wattles on the turkey head target. I fired a second shot just to be sure that the pattern was consistent, and it was. By using the windage (left to right) and the elevation (up and down) adjustments on the scope, I was able to move the cross-shaped reticle. Then the next time I shot and aimed straight at the wattles, the shot was delivered in exactly the right spot with the most-dense pattern on the turkey’s neck and head, the area I wanted to cover. Now I wouldn’t have to compensate when I aimed to get the best pattern on the turkey’s head. I also noticed when I brought the shotgun to my shoulder that the eyepiece of the scope was at precisely the correct place for my eye without my having to lower my cheek on the stock, because the B-Square mount was higher than the bead on my shotgun. Then when your scoped shotgun came to your shoulder, you didn’t have to remember to get your cheek down on the stock to aim properly or depend on your reflexes. The scope would be at the best spot for you to see and shoot without lowering your head. This advantage would be especially helpful if you had to take a quick shot at a turkey’s head and forgot to put your cheek on the stock. The size of the target also was enlarged because of the magnification of the scope. Since the target appeared larger, you could aim much-more accurately. Even if you moved slightly, you still could keep the crosshairs in the center of the target. However, one disadvantage that could be associated with enlarging the target was that inexperienced hunters might think a gobbler was closer than he actually was.

When I kept the scope on 1.5X, I was able to see the end of my gun barrel. I quickly noticed I had a tendency to cant the gun to the left. This problem was one I never realized I had before I put the scope on the shotgun. I was able to discover this flaw in my shooting, because when I held the gun straight, the vertical portion of the reticle would be off to the right of the bead of my shotgun, as I looked through the scope. When I straightened the gun so the vertical line of the reticle crossed-through the middle of the bead on my shotgun, I shot more accurately and eliminated my canting problem. From this experience, I learned that when I saw a turkey’s head in my scope, besides looking at the reticle, I had to check how straight I was holding the gun by observing where the vertical line of the reticle intersected the bead on the end of my barrel.Click to enlarge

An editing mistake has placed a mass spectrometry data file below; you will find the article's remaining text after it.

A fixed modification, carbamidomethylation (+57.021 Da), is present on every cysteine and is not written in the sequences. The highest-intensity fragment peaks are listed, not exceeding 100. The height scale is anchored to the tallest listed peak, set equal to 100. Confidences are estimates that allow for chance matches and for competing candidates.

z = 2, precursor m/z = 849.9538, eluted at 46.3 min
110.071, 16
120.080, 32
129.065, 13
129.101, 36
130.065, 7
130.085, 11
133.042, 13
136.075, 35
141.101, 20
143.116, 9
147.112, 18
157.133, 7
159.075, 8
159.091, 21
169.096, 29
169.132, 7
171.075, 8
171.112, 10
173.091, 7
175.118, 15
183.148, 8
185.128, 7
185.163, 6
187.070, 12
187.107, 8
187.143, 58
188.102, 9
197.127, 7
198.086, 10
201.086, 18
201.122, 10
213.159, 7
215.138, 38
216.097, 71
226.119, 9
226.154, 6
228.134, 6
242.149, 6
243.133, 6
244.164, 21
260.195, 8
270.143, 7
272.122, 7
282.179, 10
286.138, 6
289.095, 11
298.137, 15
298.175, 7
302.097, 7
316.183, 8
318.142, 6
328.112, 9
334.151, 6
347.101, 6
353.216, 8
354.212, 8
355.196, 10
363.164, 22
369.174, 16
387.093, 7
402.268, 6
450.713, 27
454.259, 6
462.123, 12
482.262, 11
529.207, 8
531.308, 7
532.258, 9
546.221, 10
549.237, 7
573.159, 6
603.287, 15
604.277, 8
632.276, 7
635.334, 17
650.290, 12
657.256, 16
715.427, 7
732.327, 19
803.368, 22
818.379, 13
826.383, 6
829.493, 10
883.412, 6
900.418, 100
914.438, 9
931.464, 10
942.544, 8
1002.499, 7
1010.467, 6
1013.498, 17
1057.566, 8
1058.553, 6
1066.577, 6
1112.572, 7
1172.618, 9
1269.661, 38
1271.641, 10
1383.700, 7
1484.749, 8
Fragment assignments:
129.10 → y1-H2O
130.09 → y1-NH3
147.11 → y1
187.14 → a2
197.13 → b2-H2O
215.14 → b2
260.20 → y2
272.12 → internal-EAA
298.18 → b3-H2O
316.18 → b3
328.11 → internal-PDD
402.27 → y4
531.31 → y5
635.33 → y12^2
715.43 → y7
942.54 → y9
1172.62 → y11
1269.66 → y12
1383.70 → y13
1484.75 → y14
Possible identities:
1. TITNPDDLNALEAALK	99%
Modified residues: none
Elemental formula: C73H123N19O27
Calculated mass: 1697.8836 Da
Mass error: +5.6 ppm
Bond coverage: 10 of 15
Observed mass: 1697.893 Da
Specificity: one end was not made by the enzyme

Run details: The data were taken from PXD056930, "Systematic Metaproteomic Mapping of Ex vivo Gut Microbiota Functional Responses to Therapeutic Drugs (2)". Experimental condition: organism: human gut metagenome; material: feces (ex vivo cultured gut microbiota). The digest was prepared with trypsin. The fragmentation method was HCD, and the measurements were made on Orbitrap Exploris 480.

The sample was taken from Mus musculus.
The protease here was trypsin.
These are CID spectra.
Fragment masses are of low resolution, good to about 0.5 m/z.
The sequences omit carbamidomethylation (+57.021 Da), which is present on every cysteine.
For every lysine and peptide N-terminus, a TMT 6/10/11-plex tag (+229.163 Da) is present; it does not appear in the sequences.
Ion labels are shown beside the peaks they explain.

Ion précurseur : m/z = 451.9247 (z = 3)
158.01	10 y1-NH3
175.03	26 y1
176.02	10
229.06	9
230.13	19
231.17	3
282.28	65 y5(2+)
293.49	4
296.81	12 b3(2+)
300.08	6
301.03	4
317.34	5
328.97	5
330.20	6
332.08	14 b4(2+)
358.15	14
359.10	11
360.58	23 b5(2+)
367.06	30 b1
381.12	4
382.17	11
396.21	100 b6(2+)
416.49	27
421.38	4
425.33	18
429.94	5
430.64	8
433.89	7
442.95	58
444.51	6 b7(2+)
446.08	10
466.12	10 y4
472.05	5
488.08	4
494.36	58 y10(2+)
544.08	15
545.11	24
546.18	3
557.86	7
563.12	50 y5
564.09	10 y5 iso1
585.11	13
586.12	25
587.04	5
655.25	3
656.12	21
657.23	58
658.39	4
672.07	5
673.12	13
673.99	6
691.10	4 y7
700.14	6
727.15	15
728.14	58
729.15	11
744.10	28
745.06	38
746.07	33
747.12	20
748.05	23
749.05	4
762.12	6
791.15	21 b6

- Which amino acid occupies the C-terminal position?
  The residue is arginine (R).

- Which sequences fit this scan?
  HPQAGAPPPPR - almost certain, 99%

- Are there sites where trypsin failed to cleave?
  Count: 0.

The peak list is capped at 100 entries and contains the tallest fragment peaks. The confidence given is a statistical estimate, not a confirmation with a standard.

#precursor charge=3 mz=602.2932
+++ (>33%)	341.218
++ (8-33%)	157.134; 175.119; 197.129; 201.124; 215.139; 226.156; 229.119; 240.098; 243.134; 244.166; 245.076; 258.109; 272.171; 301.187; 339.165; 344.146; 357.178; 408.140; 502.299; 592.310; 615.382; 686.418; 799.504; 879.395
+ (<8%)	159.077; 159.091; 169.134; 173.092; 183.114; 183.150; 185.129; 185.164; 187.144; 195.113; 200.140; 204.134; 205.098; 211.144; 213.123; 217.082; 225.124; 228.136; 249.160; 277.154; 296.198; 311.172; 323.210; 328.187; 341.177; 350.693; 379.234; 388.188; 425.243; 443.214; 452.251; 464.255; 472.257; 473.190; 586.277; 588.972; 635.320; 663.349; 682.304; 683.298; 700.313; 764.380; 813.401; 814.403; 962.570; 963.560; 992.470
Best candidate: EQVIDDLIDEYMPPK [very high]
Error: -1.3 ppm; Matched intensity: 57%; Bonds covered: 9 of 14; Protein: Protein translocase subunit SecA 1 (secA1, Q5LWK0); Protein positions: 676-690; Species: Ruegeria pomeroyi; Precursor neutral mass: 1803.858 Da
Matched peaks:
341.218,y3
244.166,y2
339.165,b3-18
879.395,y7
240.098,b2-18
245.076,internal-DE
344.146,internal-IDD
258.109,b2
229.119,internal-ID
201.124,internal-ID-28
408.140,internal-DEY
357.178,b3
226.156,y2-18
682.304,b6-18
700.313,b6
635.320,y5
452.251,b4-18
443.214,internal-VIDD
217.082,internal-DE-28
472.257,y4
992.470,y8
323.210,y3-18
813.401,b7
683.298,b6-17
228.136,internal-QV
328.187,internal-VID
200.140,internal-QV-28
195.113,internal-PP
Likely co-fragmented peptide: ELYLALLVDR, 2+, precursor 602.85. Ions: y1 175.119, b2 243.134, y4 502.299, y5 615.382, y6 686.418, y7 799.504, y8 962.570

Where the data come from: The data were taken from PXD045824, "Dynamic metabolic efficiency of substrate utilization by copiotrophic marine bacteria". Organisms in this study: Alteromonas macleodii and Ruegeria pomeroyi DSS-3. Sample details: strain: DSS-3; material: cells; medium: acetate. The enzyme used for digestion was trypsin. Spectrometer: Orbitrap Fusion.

Learn more about hunting legendary gobblers from John E. Phillips’ library of turkey-hunting books, including “The Turkey Hunter’s Bible,” “Turkey Tactics,” “Outdoor Life’s Complete Turkey Hunting,” “The Masters’ Secrets of Turkey Hunting” and “Hunter’s Specialties’ PhD Gobblers.” To learn more about these hunting books and others, visit, or call 205-967-3830.

To learn to call turkeys, you not only have to know what you need to do to call in the bird, but you need to know how the turkey responds to your calling. Since the turkey is in one place, and you’re always in a different place, many times you can’t see the turkey to watch the effects of your turkey calls. To solve this problem, we asked Bill Zearing, founder and president of Cody Game Calls, to be the caller, and we’ve asked Preston Pittman, who has won all 5 divisions of the World Turkey Calling Championship, to be the turkey. Each day, we’ll pose a different hunting scenario and ask these two legendary turkey callers/hunters to show us the types of calls you need to use and learn the different effects they have on turkeys.

Watch Video: “The Final Call and Shooting the Gobbler”

Content on this page requires a newer version of Adobe Flash Player.

Get Adobe Flash player

Check back each day this week for more about "Battling the Slave Ditch Gobbler with Central Alabama’s Joe Champion"

Day 1: Begin the Turkey Hunt for the Slave Ditch Gobbler, and Watch a Turkey Hunting Video
Day 2: Get Ready For a Turkey War with the Slave Ditch Gobbler
Day 3: How I Hunted the Slave Ditch Gobbler, and You Can Watch a Turkey Hunting Video
Day 4: Learn About Tough Hunting for the Slave Ditch Gobbler, and Watch a Turkey Hunting Video
Day 5: How to Make Your Scope and Gun More Effective for Taking Turkeys and Watch a Turkey Hunting Video


Entry 558, Day 5